Celery should be hard and brittle when it’s completely dried. To test, let them cool, then try to bend a few pieces. They should snap in half if properly dried. If they bend, put them back into the dehydrator or oven to dry longer.
How to store
When properly dried and stored, dehydrated celery can last up to a year. Here are our tips for storage:
- Let the celery cool completely before transferring it.
- Condition: Loosely pack the celery in a transparent airtight container. Check it daily for a week to check for signs of moisture or condensation, and shake to help prevent the slices from sticking together. If signs of moisture appear, stick them back into the dehydrator (as long as there’s no mold—in that case, toss the batch). After a week, if there are no signs of moisture or mold, you can package them for long-term storage.
- Store in a clean, airtight container. For longer shelf life, vacuum seal.
- Use a moisture absorbing desiccant packet if you anticipate opening the container often, or if you live in an area with high humidity.
- Label the container with the date and any other important details.
- Place the container in a cool, dark, and dry place—inside of a pantry cabinet works well.
We personally like to store our dehydrated food in mason jars that have been vacuum-sealed using this handheld FoodSaver vacuum sealer along with these jar sealing attachments. This gives us the benefit of vacuum sealing without the waste (and expense) of plastic vacuum sealing bags. Since the jars are clear we make sure we store them in a dark spot in our pantry.
How to use
To rehydrate celery, place it in a bowl with boiling water and let it sit for 15-20 minutes. Or, add the dried celery directly into meals like soups or stews that have a lot of liquid and will cook for a bit.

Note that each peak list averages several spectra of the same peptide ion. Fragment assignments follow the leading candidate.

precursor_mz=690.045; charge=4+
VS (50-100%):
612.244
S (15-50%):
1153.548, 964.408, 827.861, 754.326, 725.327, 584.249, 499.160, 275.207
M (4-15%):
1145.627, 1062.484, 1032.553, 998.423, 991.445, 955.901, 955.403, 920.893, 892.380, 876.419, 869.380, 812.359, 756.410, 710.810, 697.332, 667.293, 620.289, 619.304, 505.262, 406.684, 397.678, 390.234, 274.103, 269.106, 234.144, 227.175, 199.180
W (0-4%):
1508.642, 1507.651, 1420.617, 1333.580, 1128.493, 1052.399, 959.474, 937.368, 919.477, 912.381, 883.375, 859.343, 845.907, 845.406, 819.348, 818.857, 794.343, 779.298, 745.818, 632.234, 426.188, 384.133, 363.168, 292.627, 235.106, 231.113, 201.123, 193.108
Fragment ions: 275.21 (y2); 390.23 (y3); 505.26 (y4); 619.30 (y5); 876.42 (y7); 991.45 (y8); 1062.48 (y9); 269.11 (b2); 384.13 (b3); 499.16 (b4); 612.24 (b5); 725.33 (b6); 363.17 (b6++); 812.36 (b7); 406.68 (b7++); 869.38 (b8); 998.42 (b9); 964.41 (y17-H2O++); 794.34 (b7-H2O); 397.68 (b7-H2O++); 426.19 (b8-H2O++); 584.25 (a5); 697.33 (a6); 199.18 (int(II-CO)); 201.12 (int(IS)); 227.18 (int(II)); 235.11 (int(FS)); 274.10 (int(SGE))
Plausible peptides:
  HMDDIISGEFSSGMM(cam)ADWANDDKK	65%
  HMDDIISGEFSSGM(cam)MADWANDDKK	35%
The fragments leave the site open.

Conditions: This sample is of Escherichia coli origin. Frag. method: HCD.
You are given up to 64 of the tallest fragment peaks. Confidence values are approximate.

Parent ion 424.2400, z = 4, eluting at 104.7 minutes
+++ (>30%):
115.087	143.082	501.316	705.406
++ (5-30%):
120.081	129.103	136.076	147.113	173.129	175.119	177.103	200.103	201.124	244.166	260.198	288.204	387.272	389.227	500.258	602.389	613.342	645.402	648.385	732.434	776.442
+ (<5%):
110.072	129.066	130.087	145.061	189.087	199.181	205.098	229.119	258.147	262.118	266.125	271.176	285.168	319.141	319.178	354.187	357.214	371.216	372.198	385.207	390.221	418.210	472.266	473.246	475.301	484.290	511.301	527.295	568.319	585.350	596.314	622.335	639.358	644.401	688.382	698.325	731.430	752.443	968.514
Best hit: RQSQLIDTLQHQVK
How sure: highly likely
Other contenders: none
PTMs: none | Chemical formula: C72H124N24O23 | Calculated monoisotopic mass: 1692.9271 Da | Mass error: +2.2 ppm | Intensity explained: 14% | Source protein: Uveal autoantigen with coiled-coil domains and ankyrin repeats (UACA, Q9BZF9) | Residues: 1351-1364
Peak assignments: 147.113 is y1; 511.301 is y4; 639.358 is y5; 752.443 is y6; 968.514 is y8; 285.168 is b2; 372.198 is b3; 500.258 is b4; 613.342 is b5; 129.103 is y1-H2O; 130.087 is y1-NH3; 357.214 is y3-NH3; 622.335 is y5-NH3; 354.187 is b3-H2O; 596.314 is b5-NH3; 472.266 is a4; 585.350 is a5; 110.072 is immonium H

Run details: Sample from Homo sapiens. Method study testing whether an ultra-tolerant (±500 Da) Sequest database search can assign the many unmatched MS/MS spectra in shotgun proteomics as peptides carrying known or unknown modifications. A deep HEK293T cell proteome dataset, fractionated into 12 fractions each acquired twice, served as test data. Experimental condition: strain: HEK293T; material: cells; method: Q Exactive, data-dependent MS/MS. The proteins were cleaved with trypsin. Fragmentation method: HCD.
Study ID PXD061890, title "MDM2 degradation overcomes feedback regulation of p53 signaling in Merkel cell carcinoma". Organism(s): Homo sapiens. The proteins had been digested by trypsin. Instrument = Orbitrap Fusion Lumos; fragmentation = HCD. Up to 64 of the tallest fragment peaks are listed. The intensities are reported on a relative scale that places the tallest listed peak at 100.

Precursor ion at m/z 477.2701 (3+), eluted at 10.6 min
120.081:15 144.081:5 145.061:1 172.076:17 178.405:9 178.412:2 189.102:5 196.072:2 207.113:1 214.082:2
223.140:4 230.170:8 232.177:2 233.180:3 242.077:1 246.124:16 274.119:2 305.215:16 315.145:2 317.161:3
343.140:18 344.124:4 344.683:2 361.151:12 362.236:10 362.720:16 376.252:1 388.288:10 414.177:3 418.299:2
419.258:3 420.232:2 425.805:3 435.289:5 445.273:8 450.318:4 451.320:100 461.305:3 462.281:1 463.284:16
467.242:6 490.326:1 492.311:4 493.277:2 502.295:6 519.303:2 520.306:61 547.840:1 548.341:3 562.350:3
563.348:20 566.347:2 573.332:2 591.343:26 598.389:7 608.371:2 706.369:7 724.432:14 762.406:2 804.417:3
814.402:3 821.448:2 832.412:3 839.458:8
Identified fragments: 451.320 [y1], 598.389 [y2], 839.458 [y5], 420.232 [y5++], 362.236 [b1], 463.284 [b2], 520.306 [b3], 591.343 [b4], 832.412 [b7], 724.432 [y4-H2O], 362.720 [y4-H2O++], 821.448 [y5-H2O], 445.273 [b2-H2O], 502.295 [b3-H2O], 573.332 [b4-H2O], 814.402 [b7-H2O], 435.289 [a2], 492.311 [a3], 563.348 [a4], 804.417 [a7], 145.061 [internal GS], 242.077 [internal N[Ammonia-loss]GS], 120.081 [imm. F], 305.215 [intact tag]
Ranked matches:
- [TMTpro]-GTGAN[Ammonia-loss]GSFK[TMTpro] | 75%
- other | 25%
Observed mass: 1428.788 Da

While rehydrated celery works great for any application that calls for cooked celery, it will never take on the crisp, crunchy texture of raw celery. So it’s not the best option for salads.
- Add to homemade soups, stews, or casseroles
- Add to homemade marinara sauce
- Add to rice
- Add to store-bought ramen ramen
- Blitz it in a food processor to make your own celery salt (blend 2 teaspoons celery powder & 1 teaspoon sea salt)
- Use it in this Dehydrated Minestrone Soup for a hearty backpacking or camping meal
Fresh to dehydrated conversion
1 cup (4 oz/112g) fresh = 1 ½ tablespoons (5g) dried
- 1 lb celery, see note 1
- Start with clean hands, equipment, and countertops.
- Slice the celery into ⅛” to ¼” pieces.
- Optional: Blanch for 1 minute in boiling water, then drain and run under cold water. Shake dry.
- Arrange the celery on dehydrator trays, utilizing a mesh liner to prevent the celery from falling through the holes as it shrinks.
- Dehydrate at 125ºF (52ºC) for 4-8 hours until the celery is dry and brittle—it should break, not bend (see note 2).
- Let the dried celery cool completely before storing.
- Short term storage: If celery will be consumed within a few weeks, store in a ziptop bag or sealed container on the counter or in a pantry.
- Long-term storage: Condition by loosely packing the dried celery in a transparent, airtight container. Leave it on the counter for a week and check it daily for signs of moisture. If condensation appears, return the celery to the dehydrator (unless there are signs of mold—then, throw out the whole batch). Shake occasionally to keep the pieces from sticking together.
- After conditioning, store in an airtight container in a cool, dark place for up to a year. Vacuum sealing will help extend the shelf life and quality of the celery.